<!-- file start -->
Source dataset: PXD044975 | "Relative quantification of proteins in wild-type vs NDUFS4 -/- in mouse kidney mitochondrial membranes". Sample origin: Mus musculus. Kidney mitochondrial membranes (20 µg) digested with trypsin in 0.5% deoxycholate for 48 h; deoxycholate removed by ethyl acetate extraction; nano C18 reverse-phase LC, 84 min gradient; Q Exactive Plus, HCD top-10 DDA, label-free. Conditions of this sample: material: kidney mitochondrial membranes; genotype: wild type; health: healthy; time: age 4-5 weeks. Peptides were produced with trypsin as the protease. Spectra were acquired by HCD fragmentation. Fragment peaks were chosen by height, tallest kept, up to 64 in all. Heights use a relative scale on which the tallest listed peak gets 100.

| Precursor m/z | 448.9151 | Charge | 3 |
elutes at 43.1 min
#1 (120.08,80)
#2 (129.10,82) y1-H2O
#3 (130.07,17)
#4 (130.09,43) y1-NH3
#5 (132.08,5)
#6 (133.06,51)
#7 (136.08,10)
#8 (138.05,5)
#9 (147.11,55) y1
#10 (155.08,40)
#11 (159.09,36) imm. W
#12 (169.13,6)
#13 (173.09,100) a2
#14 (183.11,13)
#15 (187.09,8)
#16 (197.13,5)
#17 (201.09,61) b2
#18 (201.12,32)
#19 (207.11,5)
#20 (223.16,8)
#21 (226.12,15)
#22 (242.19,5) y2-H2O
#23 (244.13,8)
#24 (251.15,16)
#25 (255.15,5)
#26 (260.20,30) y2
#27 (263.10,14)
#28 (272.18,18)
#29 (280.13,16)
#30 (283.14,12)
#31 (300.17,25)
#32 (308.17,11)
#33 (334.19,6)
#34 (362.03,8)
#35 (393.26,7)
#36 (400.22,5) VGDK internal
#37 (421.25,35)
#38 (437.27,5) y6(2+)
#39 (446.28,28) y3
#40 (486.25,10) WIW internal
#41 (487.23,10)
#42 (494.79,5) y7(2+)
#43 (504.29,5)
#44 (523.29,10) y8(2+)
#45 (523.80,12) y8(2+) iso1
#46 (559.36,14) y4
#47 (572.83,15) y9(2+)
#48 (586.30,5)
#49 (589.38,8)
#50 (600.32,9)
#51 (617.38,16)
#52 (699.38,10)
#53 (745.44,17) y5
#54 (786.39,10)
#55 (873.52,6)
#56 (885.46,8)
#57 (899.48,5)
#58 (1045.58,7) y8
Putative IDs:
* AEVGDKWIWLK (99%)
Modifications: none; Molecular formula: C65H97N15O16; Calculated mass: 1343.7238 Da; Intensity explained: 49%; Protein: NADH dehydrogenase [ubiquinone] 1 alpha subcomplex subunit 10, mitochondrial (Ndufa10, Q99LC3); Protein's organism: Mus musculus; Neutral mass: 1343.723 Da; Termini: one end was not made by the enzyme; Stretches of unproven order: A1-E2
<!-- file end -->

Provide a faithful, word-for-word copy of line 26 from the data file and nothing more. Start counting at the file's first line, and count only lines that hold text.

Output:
#23 (244.13,8)